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Lumbini Circuit

4 Nights / 5 Days Program

Day 01: Arrive Kathmandu. Visit Swayambhunath & Bouddhanath.
Upon arrival, meet & transfer to Hotel. After refreshment, drive to Swayambhunath.
Swayambhunath is one of the most popular pilgrimage sites for both Nepalese and Tibetans. It is one of the most ancient Chaityas in Asia and a major symbol of Nepal’s Buddhist heritage. Swayambhu represents the Primordial Buddha or Adi-Buddha. The hillock where Swayambhu Chaitya is built is called by the names of Padmagiri, Vajrakuta, Gosringa, Gopuchha, Samhegu, and Simbhu and is enlisted in the UNESCO World Heritage Site.

After this we continue to Boudhanath. Bouddhanath is one of the most important Buddhist pilgrimage and old heritage sites in Nepal. It is said that this stupa contains the relics of Buddha Kashyapa. Almost 176 miniature stupas and paintings of Tibetan Buddhist pantheons cover the walls that surround the stupa at Bouddhanath. Newari style chaityas adorn the four gates of the stupa.

The Bouddhanath Stupa is believed to be the embodiment of Dharmakaya (Buddha mind) and hence an object of devotion for all Buddhists. The stupa built in traditional Nepalese architectural style consists of a raised plinth, a spherical dome, a cubical steeple and a spire of 13 discs. The plinth that consists of three terraces is believed to represent thirty-seven factors of enlightenment. The dome represents Tathagatagarbha (the Buddha nature) from which virtuous special qualities develop.

Bouddhanath Stupa is an important pilgrimage site for Tibetans. The stupa is mentioned in the Tibetan classical texts such as Biography of Yeshe Tshogyal (A.D. 8-9) and Padma Ka’thang (A.D.14). The Tibetan government had jurisdiction over the stupa from seventeenth century to the nineteenth century. Bouddhanath has numerous Tibetan monasteries.

Tibetan and Newar pilgrims at the stupa offer butter lamps and incense. Donating for the maintenance of the stupa is also regarded as a sacred act. Pilgrims circle and prostrate around the stupa, turn prayer wheels and recite mantras. They believe that rotating the prayer wheels and the reciting the six syllable mantra helps invoke compassion for all the living beings and eliminates the causes of suffering. They also seek blessings from the Rinpoches from the surrounding monasteries.

Day 02: Fly Kathmandu-Lumbini. Sightseeing tour.
After breakfast transfer to Domestic Airport for the flight to Bhairahawa (30 Minutes) to continue to Lumbini. Check in to Hotel and full day sightseeing tour of Lumbini.

Lumbini, the birthplace of Lord Buddha situated in western Tarai of Nepal holds a special place in the Buddhist world. It is also mentioned in the Mahaparinibbana Sutta that the Buddha advised his followers to visit Lumbini. Emperor Ashoka of erstwhile Magadha Kingdom of India made a pilgrimage in 3rd century BC and erected a world famous pillar with inscription stating ”Here the Buddha was born”. Chinese pilgrims Tsen Tsai (4th Century A.D.), Fa-hsien (5th Century A.D.) and Hiuen-Tsang(7th Century A.D.) accounted their travel to Lumbini mentioning that they saw the holy tree, the pond, stupas and shrines. Hiuen Tsang described the Ashokan Pillar with a horse capital on the top of it. Temple of Maya Devi, mother of Lord Buddha has been recently renovated under the vigilance of UNESCO. Several foreign monasteries and stupas have been constructed in Lumbini. Overnight at Hotel.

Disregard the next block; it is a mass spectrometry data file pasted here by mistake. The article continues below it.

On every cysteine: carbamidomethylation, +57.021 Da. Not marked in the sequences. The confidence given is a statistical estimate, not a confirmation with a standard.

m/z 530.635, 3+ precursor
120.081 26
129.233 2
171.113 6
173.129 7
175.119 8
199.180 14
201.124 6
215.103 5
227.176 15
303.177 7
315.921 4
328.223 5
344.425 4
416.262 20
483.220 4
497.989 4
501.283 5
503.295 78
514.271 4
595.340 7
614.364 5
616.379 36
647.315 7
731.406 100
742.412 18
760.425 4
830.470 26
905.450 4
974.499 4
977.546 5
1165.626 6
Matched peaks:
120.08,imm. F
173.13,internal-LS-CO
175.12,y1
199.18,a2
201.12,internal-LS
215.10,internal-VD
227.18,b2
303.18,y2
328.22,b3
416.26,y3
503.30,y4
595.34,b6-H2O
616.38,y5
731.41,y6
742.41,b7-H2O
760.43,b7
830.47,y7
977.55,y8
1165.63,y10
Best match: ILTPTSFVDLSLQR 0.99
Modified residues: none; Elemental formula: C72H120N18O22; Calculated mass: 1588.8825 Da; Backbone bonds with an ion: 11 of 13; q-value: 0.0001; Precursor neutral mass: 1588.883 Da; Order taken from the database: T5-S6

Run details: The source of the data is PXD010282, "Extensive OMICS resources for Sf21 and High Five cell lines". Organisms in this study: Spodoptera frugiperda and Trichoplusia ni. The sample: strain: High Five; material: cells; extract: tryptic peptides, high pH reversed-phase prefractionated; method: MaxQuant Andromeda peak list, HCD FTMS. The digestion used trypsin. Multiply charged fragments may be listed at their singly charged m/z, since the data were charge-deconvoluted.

Day 03: Full day visit of Kapilvastu – Kudan-Gotihawa – Niglihawa – Sagarhawa-Devadaha- Tilaurakot-Ramgram
After breakfast proceed for full day visit of important Buddhist sites around Lumbini.

Kapilvastu: Located 27 km. west of Lumbini lies the ruins of historic town of ‘Kapilvastu’. Believed to be the capital of Shakya republic where the Lord lived and enjoyed his life until his thirteenth year, Kapilvastu has been identified with Tilaurakot. Also, the place is believed to have been associated with different important episodes: there are ruins and mounds of old stupas and monasteries made of kiln-burnt bricks and clay-mortar. The remains are surrounded by a moat and the wall of the city is made of bricks. It is said that Kapilvastu was named after Saint Kapila. Pali text Sumangala Vilasini, elaborates that the exiled sons of King Okkaka of Kosala established Kapilvastu. The Pancvargiya Bhiksus were from Kapilvastu and it is said that the historic Buddha visited Kapilvastu several times in his life. The first nunnery, in the Buddhist history was established in Kapilvastu.

Both Fa-Hien and Hiuen-Tsang visited Kapilvastu. The latter wrote that he saw Kapilvastu in complete ruins and counted 10 deserted cities within Kapilvastu. However, the decline of Buddhism in India after the thirteenth century caused the recollection of Kapilvastu to remain obscure.

Kudan: About four and a half kilometers south of Tilaurakot is situated the village of Kudan. In the vicinity of the village there are huge mounds of structural ruins and a tank nearby that appear to be the wreckage of stupas and monasteries. According to archeologist P.C.Mukherjee the remains are those of Nigrodharma, where King Suddhodhana met Lord Buddha. The remains may also be of the “Kasaya” stupa where a kasaya (yellow robe) was presented to Lord Buddha. However, this has not been confirmed. Some scholars believe that Kudan is Kshemavati, the birthplace of Krakuchanda Buddha.